During the Cultural Revolution days, however, Mao applied some of the lessons learned from the failure of the Great Leap Forward, thus ensuring that the nation's economy did not entirely collapse. There was a small economic slump at the start of 1967, but agriculture and industry remained relatively stable during that time. Despite party infighting and political chaos, the economy did not once again collapse.
The paradox in Mao's attitude towards violence is that at the start of each of his big campaigns, he always incited violence against landowners and party cadres. But at the same time, when things started to get out of hand, he was the only one who could stop them. That led many victims to a paradoxical situation where they could only be saved by Mao.
Even Xi Zhongxun, the father of the current President Xi Jinping, was one of the victims of the Cultural Revolution. Almost all members of the current leadership come from families that suffered during the revolution. As a result, these people have many reasons to say Mao was bad. But they don't do that because the party is still of the view that it cannot justify its legitimacy without Mao.
How do you see Mao's record on the foreign policy front?
Mao scored his most lasting successes in foreign policy. Although the nationalist Kuomintang (KMT) government was recognized as one of the victors of World War II and accorded a permanent seat in the UN Security Council, the KMT remained very weak and was unable to control either Xinjiang or Tibet. But after the Communist takeover in 1949, China was able to re-establish its control over a territory that was in accordance with the borders of the Qing Dynasty.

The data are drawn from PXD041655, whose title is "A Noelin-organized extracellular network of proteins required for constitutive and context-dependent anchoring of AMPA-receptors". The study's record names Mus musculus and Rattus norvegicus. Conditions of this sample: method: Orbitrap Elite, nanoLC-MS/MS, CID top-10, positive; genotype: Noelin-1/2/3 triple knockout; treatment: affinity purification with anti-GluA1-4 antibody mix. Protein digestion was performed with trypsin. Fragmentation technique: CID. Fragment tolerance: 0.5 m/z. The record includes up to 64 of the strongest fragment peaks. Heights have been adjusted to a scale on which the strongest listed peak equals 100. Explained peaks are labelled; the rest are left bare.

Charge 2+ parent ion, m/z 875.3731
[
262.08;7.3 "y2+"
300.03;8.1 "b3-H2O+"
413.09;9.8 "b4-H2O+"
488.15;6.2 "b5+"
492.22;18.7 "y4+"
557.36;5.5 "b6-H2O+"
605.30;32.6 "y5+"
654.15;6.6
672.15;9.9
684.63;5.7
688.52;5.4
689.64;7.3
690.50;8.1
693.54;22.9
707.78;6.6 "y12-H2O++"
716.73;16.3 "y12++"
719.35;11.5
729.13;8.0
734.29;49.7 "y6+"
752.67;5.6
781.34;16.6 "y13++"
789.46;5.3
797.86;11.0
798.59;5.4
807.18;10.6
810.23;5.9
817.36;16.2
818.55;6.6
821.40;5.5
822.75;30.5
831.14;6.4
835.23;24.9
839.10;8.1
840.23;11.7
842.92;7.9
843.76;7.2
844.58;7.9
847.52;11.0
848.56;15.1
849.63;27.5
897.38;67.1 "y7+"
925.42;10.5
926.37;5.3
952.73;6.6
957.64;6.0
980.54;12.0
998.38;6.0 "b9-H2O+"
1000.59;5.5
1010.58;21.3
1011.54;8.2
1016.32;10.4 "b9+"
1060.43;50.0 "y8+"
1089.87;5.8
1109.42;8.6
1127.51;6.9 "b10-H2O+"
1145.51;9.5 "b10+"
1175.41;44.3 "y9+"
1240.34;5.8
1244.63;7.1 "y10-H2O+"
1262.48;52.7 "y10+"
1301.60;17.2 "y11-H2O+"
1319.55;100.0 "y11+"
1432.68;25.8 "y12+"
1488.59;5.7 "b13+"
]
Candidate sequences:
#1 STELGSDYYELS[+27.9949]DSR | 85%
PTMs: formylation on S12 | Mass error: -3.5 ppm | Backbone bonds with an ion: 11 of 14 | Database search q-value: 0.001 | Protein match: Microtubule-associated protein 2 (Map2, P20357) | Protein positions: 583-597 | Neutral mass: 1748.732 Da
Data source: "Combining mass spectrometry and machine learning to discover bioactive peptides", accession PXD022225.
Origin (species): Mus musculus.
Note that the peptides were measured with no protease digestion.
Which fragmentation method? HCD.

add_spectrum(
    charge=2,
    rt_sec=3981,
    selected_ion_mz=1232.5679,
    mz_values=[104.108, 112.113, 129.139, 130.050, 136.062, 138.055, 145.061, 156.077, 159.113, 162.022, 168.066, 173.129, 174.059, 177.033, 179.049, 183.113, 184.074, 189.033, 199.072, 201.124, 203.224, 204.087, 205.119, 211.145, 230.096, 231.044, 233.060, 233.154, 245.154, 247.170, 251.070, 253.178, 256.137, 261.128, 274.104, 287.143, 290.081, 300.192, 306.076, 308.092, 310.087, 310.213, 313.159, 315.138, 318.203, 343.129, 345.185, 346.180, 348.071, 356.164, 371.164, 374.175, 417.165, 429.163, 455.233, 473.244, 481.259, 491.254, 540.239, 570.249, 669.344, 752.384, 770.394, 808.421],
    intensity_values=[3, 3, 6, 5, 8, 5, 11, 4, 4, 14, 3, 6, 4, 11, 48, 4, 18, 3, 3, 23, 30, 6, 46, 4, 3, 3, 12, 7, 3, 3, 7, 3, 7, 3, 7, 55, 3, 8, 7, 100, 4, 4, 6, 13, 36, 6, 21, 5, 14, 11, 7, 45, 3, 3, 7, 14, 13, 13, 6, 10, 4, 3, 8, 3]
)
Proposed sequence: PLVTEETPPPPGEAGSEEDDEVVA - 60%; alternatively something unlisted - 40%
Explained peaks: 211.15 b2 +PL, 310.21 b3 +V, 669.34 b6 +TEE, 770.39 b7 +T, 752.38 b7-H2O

The West initially had to give up all its claims and then China was able to assert its independence from Soviet Union's policies. Following the escalation of the Sino-Soviet conflict, Mao made a strategic pivot, normalizing relations with the US in 1972 under President Richard Nixon. This put an end to the bipolarity of the Cold War in Asia, where China and the US joined hands in their opposition against the Soviet Union.
In the early 1960s, it was considered outrageous in the world communist movement to publicly challenge the Soviet leadership. And the Soviet Union, for its part, tried to bring together all eastern European nations to oppose China. Moscow succeeded in its mission, with the exception of Albania, but China was able to gain new allies, particularly in Africa.
What role does Mao play in Xi Jinping's China?
With his anti-corruption campaign, President Xi - similar to Mao - has positioned himself as someone who is above the party. Xi presents himself as a leader who - in the interests of the Chinese people - is willing to take on the party ruthlessly to cleanse it of corruption. Xi's pledges like vowing to crack down on both "tigers" and "flies" were also a page taken from Mao's book.
In general, we are currently seeing a trend towards strong men like Recip Tayyip Erdogan, Vladimir Putin and Donald Trump. And it is somehow fitting for Xi to be regarded as China's strongman. In my view, he wants to cultivate a Mao-like charisma without actually propagating Maoist content. So the idea of class struggle does not matter at all.
Nevertheless, maintaining stability and continuity is important for the party. And Mao is viewed in a much more positive light now than ten years ago. But discourse over his legacy has been more or less limited, portraying Mao as the leader who built a strong and rich China that was able to assert its importance on the international arena.
Felix Wemheuer is Professor of China-Studies at the University of Cologne and author of a biography on Mao Zedong, published in 2009.